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CS1313 C Introduction Lesson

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C Introduction LessonCS1313 Fall 2019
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C Introduction Lesson Outline
C Introduction Lesson Outlinehello_world.cC Character SetC is Case SensitiveCharacter String Literal ConstantString Literal Cannot Use Multiple LinesMulti-line String Literal ExampleNewlineNewline ExampleStatementsStatement TerminatorStandard Input & Standard Output
Block DelimitersWhat Is a Comment? #1What Is a Comment? #2Are Comments Necessary?hello_world.cwith Commentshello_world.cwithout CommentsFlowchart forhello_world.c
C Introduction LessonCS1313 Fall 2019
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hello_world.c
/***************************************************** Program:hello_world****** Author: Henry Neeman (hneeman@ou.edu) ****** Course: CS 1313 010 Fall 2019 ****** Lab: Sec 014 Fridays 2:30pm ****** Description: Prints the sentence ****** "Hello, world!" to standard output. *****************************************************/#include <stdio.h>intmain (){ /* main *//************************************ Execution Section (body) ************************************* Print the sentence to standard output* (i.e., to the terminal screen).*/printf("Hello, world!\n");} /* main */
C Introduction LessonCS1313 Fall 2019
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C Character Set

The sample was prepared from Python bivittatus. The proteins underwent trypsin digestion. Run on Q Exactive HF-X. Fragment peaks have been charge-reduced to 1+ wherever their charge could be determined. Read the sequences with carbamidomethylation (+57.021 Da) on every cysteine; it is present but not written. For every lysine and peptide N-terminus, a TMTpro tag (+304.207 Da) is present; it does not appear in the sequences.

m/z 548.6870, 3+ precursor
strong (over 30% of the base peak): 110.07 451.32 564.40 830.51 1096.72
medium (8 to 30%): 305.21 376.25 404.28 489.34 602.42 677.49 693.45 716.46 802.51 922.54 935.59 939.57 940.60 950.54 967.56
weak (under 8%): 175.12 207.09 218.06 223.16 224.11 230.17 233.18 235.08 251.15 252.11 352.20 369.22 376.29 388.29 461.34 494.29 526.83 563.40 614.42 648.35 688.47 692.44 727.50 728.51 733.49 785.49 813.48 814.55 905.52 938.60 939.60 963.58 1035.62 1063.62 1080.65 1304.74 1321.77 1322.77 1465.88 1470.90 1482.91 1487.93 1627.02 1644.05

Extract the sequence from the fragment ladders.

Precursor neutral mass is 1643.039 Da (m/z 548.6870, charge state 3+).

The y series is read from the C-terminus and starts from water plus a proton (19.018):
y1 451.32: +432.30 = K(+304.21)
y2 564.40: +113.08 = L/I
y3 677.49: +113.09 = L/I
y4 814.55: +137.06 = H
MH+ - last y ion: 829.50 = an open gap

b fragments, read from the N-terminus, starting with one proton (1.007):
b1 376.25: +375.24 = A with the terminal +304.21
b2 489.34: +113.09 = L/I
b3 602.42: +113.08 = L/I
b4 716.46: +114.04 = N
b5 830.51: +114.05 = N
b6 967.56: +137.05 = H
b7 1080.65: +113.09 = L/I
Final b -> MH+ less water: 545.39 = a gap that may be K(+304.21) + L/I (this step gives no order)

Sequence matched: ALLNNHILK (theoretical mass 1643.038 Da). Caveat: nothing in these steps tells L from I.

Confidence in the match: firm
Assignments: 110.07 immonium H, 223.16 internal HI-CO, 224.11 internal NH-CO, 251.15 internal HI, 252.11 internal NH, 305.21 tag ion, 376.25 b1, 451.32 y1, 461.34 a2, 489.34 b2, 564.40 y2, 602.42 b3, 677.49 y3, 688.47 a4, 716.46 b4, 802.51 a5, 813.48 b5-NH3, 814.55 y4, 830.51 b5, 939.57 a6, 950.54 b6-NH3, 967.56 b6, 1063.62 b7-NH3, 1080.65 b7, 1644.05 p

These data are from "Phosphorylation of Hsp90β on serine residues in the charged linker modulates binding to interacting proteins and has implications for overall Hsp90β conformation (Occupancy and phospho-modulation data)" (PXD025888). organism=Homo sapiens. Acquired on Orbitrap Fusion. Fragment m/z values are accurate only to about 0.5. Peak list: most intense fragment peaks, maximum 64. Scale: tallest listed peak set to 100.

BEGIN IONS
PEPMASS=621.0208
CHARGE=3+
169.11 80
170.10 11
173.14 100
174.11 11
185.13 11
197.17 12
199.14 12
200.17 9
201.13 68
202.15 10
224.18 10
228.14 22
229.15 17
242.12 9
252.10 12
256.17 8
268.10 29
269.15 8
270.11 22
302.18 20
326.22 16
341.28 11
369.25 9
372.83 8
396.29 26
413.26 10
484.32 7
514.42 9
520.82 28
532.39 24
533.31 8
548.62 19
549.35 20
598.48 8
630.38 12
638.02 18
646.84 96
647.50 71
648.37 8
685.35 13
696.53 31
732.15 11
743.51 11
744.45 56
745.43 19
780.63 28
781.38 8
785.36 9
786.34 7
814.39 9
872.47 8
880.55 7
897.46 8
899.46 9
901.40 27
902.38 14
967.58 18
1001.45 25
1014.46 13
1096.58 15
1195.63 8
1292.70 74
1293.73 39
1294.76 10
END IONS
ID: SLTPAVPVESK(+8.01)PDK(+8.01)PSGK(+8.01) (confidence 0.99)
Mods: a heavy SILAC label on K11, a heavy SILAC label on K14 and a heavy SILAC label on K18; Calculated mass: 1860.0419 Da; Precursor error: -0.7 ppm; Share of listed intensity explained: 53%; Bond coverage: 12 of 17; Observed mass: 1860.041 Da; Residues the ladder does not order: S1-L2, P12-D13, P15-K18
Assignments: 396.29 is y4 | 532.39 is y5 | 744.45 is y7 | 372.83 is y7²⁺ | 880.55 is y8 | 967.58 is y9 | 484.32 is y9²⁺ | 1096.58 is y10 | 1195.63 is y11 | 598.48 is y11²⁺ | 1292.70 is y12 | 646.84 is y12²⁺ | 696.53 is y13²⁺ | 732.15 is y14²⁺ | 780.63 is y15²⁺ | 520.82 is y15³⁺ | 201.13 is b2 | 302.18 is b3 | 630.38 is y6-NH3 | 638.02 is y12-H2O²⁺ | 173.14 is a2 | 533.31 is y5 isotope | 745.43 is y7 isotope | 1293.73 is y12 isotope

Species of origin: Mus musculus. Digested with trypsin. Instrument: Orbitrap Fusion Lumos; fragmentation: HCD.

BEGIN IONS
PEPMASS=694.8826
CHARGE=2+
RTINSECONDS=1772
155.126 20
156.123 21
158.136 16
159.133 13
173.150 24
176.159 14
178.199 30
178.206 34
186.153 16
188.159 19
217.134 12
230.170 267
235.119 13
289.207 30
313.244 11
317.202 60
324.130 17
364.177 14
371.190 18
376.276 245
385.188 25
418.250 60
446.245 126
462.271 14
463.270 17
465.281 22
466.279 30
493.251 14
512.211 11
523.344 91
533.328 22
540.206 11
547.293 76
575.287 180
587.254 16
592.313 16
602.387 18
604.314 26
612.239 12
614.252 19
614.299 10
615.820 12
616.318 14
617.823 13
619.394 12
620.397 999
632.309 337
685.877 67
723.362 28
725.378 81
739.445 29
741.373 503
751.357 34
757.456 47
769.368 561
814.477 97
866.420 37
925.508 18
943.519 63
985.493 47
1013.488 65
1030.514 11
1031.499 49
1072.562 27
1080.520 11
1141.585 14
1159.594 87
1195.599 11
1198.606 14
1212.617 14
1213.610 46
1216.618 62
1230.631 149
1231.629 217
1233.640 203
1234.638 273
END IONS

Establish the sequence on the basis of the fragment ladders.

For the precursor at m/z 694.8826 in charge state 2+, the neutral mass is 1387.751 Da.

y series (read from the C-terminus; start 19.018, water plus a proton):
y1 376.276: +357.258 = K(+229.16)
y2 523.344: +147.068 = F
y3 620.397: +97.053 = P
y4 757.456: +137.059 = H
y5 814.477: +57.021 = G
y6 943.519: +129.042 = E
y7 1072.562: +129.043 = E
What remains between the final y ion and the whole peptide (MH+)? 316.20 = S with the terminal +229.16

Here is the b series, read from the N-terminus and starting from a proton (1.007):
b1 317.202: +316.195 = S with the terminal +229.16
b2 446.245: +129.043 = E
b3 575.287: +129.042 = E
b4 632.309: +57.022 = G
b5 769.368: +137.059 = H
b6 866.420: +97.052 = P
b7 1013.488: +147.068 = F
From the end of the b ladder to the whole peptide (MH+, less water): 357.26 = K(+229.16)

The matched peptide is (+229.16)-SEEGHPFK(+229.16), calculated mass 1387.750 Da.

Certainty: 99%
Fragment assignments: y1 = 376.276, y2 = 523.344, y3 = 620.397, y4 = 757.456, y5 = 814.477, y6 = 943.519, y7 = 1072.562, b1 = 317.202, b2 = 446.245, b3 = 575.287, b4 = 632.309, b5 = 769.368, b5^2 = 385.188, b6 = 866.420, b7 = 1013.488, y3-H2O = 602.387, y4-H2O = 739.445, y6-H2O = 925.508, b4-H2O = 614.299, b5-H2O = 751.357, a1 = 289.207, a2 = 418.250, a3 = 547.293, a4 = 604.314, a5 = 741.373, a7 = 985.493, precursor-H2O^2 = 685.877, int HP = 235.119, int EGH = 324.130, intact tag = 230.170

These are the characters that C recognizes.Letters(upper case and lower case)A B C D E F G H I J K L MN O P Q R S T U V W X Y Za b c d e f g h i j k l mn o p q r s t u v w x y zDigits0 1 2 3 4 5 6 7 8 9Special Characters(punctuation etc)space (also known asblank)’ " ( ) * + - / : =! & $ ; < > % ? , .ˆ # @ ˜ ‘ { } [ ] \ |
C Introduction LessonCS1313 Fall 2019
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C is Case Sensitive
C iscase sensitive: it distinguishes betweenUPPERcase (CAPITAL) andlowercase (small) letters.Keywordsin C – for example, the keywordint–MUSTbe in lower case. For example:#include <stdio.h>intmain (){ /* main */intheight_in_cm;height_in_cm= 160;printf("My height is %d cm.\n",height_in_cm);} /* main */
C Introduction LessonCS1313 Fall 2019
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Character String Literal Constant
Acharacter string literal constantis a sequence of charactersdelimitedby a double quote at the beginning and a double quote at the end.A character string literal constant is also known as acharacter string literalor astring literalfor short.For example, in thisprintfstatement:printf("This is aprintf.\n");the following is astring literal:"This is aprintf.\n"Theoutputof thisprintfstatement is:This is aprintf.followed by anewline, also known as acarriage return.
C Introduction LessonCS1313 Fall 2019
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String Literal Cannot Use Multiple Lines
A character string literal constant can only use one line; that is, both of its delimitersMUSTbe on the same line of source code text.So, this isCORRECT:printf("This string literal takes one line");printf(" and so does this string literal.\n");And this isWRONGWRONGWRONG:printf("This string literal takesmore than one line so it's WRONG!\n");Some compilers will accept this but won’t be happy; other compilers will simply reject it.Regardless, if this appears in a program in CS1313,YOU WILL BE SEVERELY PENALIZED!